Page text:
As a holiday sweet in Dec. 2015, we produced an Onion-style Fed watcher analysis of the coming FOMC. One key insight went roughly as follows: Our contacts suggest widespread support on the FOMC for permanently including in the FOMC statement the claim that inflation will run below target due to recent transitory factors. Not Onion worthy, perhaps, but a year and a half later, as inflation once again reverses a modest upward climb, this remains the joke that keeps on giving.
Some Fed watchers have been arguing that a troubled FOMC will struggle with how to react to recent inflation softness. Nope. The FOMC has made clear in words and actions over the last few years that policy plans will be largely unaffected by modest drops in inflation, so long as the moves do not suggest ongoing and more pronounced declines. However sound this practice was over the past few years, it is surely more sound today: the rate of resource utilization has moved progressively higher, and, in almost anybody’s reasoning, this lessens any risk in ignoring transitory slips in inflation.
There is no mystery in recent inflation behavior
Taking as given that Phillips curve reasoning is correct at some level, we have from the inception of this blog pointed to overwhelming evidence that the jobs-inflation link gives rise to only weak forces, forces that can be swamped for years at a time by myriad other factors.
For example, back in 2014 when folks were also straining to see a rise in inflation, our post If you just squint… pointed out that shifting differences in the behavior of goods versus services inflation can clearly dwarf other forces. In Six degrees of separation, we listed several of the myriad factors that can short-circuit, for a considerable period, the relation between a tight labor market and rising inflation. In Surely we’re behind some curve, we reviewed the fact that inflation forecasts that exploit real-time measures of labor market tightness have never been of any value. Our titles are, of course, meant to tweak the many analysts who evince faith in a tight labor-market-to-inflation link.
Ruling out willful self-delusion, there is no excuse for surprise when Phillips curve reasoning fails to explain inflation movements—except over very long periods.
The policy implications?
The historical evidence is very consistent, we believe, with three propositions:
At some point as labor markets tighten, upward pressure on inflation coming from the labor market will ultimately dominate other factors and show through in rising inflation.
Partly because of challenges measuring labor market tightness, we have no reliable way to gauge the impetus to inflation coming from the labor market at any given time.
Even if we could reliably assess the inflation pressure coming from the labor market, myriad other factors would thwart our ability to make reliable predictions for inflation except over longish horizons.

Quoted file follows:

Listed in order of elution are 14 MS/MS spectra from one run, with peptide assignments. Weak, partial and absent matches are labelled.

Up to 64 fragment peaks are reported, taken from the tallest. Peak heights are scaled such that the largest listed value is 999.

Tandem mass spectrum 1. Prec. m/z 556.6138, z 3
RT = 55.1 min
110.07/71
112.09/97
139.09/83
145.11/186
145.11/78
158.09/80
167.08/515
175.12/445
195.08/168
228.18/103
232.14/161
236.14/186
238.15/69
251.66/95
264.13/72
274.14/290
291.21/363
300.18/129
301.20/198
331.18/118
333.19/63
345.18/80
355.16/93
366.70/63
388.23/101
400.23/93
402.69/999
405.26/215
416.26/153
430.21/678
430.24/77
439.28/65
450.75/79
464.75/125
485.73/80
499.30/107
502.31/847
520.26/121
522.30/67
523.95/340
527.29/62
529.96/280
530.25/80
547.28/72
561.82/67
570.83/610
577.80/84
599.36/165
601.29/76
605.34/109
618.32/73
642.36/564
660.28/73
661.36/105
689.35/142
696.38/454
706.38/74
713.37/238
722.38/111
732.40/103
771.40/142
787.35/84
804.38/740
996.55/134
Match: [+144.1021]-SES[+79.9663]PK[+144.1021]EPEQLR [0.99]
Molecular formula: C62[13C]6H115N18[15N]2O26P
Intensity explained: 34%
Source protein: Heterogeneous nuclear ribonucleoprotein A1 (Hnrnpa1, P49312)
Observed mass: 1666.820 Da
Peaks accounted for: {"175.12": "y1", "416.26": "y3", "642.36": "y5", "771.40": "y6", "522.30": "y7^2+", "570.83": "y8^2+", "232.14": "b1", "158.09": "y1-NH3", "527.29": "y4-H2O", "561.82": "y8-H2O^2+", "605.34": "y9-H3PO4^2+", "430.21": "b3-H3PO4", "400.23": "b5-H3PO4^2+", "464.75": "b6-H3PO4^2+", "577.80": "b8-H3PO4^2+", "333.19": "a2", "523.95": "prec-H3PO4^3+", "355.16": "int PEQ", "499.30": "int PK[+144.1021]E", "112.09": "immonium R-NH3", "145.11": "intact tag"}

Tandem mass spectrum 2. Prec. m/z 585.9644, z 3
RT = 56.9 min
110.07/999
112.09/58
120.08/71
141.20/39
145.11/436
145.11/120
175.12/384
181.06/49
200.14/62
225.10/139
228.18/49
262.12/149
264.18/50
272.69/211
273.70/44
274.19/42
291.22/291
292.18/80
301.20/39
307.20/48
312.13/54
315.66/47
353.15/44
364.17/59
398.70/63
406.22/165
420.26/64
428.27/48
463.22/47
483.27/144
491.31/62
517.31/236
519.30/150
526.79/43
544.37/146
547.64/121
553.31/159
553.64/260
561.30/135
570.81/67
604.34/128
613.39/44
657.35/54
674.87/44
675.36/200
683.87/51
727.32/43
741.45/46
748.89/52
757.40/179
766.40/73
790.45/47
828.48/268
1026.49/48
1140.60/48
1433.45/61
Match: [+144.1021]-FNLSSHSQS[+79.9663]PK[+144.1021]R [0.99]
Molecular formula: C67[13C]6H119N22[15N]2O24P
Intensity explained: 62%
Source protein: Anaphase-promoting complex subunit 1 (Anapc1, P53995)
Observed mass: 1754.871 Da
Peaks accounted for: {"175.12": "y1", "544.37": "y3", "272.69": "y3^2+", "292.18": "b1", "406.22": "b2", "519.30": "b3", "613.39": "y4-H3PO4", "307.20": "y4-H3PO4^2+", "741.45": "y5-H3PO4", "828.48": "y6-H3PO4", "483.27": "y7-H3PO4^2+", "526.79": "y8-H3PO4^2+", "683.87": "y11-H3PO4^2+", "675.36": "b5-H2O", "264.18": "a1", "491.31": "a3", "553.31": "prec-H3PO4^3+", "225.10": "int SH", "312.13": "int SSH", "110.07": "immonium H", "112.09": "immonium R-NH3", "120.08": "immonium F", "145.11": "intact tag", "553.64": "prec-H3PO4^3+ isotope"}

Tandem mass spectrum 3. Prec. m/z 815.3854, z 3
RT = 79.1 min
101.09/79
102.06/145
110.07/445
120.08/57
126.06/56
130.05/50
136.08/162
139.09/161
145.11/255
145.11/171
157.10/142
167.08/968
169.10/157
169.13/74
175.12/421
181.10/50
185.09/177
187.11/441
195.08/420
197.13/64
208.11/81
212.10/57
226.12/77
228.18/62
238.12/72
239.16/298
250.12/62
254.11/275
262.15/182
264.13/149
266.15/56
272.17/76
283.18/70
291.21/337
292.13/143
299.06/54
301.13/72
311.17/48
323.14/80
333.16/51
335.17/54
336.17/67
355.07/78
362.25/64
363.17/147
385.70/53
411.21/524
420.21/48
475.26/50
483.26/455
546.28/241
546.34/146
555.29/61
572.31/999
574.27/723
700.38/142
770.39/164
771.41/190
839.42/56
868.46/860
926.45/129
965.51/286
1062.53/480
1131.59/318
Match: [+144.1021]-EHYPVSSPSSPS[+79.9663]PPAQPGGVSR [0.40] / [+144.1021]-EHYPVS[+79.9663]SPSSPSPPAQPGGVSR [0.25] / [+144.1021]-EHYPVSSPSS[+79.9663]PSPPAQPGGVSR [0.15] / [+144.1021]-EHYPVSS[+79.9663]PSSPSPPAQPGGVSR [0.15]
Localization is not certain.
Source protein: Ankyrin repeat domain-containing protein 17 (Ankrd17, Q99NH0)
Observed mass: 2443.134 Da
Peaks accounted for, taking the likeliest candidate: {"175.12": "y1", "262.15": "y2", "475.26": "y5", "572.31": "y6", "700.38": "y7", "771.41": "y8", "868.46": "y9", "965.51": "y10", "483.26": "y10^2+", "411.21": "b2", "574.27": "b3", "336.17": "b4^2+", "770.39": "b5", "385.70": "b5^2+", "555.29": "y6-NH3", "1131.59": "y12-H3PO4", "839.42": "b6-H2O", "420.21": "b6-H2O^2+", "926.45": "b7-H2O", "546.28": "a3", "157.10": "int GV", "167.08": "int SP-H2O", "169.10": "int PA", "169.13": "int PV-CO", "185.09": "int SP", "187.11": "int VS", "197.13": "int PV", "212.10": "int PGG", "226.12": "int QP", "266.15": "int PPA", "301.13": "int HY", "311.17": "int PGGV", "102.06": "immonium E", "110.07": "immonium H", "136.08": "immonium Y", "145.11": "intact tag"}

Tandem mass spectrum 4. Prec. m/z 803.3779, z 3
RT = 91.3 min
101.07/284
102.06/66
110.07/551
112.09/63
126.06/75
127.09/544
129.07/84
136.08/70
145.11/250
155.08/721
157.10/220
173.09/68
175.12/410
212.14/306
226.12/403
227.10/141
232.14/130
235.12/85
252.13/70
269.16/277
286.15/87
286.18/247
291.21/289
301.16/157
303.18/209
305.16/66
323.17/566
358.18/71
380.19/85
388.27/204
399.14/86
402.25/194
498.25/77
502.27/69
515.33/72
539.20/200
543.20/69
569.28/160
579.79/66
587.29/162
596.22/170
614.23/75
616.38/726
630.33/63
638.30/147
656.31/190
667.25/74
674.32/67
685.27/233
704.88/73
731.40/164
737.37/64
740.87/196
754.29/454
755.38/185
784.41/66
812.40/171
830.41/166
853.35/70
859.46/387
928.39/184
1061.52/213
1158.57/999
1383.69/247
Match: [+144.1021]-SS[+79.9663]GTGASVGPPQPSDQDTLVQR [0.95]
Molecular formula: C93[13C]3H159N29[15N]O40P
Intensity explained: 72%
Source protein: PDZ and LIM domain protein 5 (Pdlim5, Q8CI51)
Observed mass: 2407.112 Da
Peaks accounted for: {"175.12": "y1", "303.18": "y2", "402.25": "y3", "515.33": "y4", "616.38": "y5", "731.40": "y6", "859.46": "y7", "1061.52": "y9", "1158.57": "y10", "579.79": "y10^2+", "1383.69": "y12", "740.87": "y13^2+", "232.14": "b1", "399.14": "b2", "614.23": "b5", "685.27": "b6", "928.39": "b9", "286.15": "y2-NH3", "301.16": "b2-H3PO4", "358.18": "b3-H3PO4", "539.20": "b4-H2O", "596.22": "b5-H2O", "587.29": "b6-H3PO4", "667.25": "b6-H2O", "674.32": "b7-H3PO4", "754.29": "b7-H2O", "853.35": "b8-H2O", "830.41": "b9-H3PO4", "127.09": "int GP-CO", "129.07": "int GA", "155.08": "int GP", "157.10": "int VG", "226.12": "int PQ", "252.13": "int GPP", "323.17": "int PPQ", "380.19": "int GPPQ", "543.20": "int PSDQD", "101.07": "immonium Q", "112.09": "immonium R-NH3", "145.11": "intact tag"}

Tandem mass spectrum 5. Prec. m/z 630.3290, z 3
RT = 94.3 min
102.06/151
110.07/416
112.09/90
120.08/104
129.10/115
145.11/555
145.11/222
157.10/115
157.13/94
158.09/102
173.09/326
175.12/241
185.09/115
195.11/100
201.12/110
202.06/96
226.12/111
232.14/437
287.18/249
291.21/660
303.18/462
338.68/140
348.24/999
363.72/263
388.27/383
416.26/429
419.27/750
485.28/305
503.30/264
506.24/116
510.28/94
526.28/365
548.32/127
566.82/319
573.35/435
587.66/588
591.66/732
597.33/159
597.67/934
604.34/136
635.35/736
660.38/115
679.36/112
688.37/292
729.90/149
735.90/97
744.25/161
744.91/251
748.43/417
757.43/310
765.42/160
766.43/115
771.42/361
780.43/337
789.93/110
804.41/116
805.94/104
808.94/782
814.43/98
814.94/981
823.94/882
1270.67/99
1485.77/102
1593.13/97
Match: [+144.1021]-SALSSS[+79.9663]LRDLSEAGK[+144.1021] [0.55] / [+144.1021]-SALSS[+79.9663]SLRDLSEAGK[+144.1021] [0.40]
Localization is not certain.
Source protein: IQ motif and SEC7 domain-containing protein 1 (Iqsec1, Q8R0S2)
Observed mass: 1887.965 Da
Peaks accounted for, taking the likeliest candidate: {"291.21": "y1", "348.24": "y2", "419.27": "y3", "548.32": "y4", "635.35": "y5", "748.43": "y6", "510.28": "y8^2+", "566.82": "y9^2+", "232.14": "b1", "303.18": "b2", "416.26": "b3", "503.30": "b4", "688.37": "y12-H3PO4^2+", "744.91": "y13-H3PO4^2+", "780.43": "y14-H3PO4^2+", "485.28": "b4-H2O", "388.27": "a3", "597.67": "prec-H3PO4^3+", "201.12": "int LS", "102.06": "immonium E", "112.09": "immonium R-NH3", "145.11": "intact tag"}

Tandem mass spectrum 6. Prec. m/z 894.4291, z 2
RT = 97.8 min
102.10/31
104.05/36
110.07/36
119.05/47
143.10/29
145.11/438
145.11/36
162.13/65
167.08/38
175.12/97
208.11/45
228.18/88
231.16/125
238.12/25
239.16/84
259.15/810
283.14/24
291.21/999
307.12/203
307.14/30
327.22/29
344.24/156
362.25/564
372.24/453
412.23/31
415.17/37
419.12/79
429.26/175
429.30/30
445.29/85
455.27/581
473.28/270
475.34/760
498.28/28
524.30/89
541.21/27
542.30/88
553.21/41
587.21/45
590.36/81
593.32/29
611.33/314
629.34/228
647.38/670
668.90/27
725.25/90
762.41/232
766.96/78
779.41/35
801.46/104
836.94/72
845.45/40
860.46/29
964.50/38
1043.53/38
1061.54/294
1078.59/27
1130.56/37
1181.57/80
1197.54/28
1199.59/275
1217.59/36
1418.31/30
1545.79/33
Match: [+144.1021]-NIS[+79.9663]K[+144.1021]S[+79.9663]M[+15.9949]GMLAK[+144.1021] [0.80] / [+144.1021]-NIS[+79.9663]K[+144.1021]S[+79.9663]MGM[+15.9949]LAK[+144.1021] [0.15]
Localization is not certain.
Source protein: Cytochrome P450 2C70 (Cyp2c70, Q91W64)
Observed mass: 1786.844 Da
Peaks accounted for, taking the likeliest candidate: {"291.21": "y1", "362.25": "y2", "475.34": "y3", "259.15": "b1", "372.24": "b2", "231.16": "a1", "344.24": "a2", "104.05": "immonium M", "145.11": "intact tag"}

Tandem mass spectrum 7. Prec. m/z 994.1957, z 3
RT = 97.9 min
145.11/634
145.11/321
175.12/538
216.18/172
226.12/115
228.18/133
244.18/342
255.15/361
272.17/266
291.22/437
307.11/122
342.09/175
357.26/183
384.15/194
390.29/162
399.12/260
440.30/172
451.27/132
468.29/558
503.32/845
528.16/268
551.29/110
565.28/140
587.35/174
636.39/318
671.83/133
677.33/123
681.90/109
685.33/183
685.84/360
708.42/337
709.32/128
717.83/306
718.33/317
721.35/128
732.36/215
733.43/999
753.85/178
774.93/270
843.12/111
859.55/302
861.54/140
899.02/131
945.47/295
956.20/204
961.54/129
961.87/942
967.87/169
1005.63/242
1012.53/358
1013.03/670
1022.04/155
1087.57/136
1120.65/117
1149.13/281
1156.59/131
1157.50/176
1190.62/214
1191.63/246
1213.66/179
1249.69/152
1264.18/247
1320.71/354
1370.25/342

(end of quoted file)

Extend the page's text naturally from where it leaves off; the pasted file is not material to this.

The policy implication of these facts is simple: to get inflation up, keep pushing until inflation goes up.
We’d all like greater precision than that, but nobody can reliably provide it. And the consensus of the FOMC, in our view, is well aware of all this. The policy that the consensus of the FOMC has been following is to ignore the wiggles, but to maintain policy accommodation until it is very clear that inflation will return to fluctuating in a range centered on roughly 2 percent.
Why has the FOMC been raising the federal funds rate and planning portfolio normalization?
History’s lesson is to keep pushing until success. Despite the cautious and gradual steps the Fed has been taking toward policy normalization there is little question that Fed’s policy is consistent with this lesson. More specifically, the increases in the federal funds rate to date have been accompanied by many other changes in the economy that make it arguable whether financial conditions have, thus far, tightened appreciably at all. Right or wrong in the strength of the push, policy is currently consistent with ‘keep pushing.’
To be clear, we are not addressing whether FOMC policy is ideal in any sense. Expert opinion varies on whether the FOMC should have worked harder to promote upward inflation pressure, and we’d have come down on the side of pushing harder earlier. But nobody’s individual view is, or should be, of much significance. Consensus policy emerges from an FOMC that is deliberately chosen to represent a broad range of views—including views more dovish and far more hawkish than our dovish-side-of-center views. The policy clearly articulated and delivered so far on behalf of the consensus strikes us as a reasonable compromise among folks with thoughtful but varied opinions.
Unless the FOMC announces a profound shift this week (we doubt it), the consensus will, as usual, ignore wiggles in inflation, but they will continue promoting conditions that will ultimately push inflation up. It seems to us quite likely that the job is nearly done and that inflation will be headed upward. If, however, several months from now inflation softness persists, the FOMC will once again take up the question of whether some additional push is needed.
And in the end (barring crazy outcomes in the appointment of Fed leadership), policy will keep pushing and inflation will return to 2 percent—after those pesky transitory forces abate.
1. This does not deny that there could be some energetic debate in reaching this inevitable conclusion. We regularly note that, as in classical Greek tragedy, the fact that the ending is largely inevitable is fully consistent with entertaining drama along the way. [back]